My first set of Medieval Lit papers has come in today, and they look pretty decent thus far. But they gave rise to a few interesting ethical questions.
When teaching this particular medieval class, I use the SEAFARER program (no link, since it's password-protected due to copyright issues), an early hypertext program developed at Loyola by my dissertation director. Seafarer is organized around "modules" such as Rank, Labor, Monastic Life, Penance, The Book, etc. Each of these includes a narrative, lexicon, images, bibliography and "link" questions that students can answer for their papers.
Now here's the ethical issue: Seafarer's ideological approach is much more marxist than anything I'd regularly teach and is far away from anything that I actually believe in. That's exactly why I teach it, so that students get exposed to some of the variety of medieval studies instead of getting The World According to Drout.
But this post isn't just an exercise in self- back-patting. I'm having major second thoughts about the approach I've taken.
On the one hand, great to give students a taste of opinions and interpretations I don't have, avoid indoctrination, etc. On the other hand, I am pretty certain that marxism, and marxist interpretations of history, are wrong. Therefore it would seem that I'd have an obligation not to expose students to these incorrect interpretations.
Ah, but down that path lies indoctrination. Most of my colleagues at Wheaton are, it seems to me, dead, absolute certain that (just to give an example), the war in Iraq was wrong. And many of them teach this in their classes. I am simply not comfortable with that kind of use of the classroom. First of all, I want my students to think for themselves. Secondly, I think attempted indoctrination nearly always backfires.
But where do you draw the line? I do say things in class like "A recent critic claimed that Asser's Life of King Alfred is a forgery by Byrhtferth. That critic is wrong." Should I hem and haw about that? At a certain point, students get absolutely (and reasonably) sick about academic waffling. I have a friend in medieval studies who, in a seminar at the Newberry Library, used to say that every question was "fraught." 'The relationship of Beowulf to the Blickling homilies is 'fraught,'' 'The connection between the Dream of the Rood and the Ruthwell Cross is 'fraught'' etc. At a certain level it's an annoying graduate-student tic: saying things are 'fraught' and refusing to give an opinion on them suggests that you've read all the criticism and have an open mind.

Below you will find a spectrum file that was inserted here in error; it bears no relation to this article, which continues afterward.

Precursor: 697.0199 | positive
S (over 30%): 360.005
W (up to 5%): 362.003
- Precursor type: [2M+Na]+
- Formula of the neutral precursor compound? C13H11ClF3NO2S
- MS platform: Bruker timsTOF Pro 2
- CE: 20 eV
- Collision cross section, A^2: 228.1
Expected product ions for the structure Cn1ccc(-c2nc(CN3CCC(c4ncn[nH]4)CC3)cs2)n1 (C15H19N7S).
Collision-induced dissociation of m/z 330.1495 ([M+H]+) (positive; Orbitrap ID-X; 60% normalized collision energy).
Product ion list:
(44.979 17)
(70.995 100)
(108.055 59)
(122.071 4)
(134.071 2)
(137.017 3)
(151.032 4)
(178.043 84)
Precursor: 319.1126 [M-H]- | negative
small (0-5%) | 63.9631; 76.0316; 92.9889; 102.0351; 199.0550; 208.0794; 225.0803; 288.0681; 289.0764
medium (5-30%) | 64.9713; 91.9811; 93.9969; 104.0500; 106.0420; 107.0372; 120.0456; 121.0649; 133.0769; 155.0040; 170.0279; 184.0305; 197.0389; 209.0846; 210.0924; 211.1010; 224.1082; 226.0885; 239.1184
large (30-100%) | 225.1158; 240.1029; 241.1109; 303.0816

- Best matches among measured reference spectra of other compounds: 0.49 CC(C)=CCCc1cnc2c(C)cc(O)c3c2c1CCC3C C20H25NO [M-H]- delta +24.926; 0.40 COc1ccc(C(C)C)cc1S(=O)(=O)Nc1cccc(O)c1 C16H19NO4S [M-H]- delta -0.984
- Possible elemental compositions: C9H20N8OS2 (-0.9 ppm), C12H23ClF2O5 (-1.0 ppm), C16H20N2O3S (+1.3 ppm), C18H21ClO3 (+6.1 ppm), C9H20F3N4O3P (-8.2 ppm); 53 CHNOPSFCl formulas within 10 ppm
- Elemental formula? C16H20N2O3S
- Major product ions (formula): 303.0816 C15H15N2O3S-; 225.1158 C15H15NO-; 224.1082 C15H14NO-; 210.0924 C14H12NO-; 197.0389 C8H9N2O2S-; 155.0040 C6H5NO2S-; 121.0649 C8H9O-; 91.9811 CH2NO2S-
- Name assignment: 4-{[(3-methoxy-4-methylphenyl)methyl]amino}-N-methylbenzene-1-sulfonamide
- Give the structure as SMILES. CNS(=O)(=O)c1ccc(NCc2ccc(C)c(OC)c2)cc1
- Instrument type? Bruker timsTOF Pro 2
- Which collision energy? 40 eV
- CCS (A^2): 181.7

But in the end it's your job to have an opinion about the big questions in your field. You have a responsiblity to give the "on the one hand/ on the other," but you have to figure out where you stand. And you need to express these ideas to students without getting them hopelessly confused by the critical opinions. Academics hate sound bites (sometimes fairly), but you can't communicate everything as a lengthy treatise.
Which brings me around to the original question, but from a different angle now. Somehow there's a distinction to be made between ideological approaches that I believe are wrong (but that could, potentially, produce valid insights simply by directing attention in different directions) and facts that I think are wrong, but that's not the easiest line to draw (whimp out, cliched, safe comment).
So I just make it up as I go along (the truth).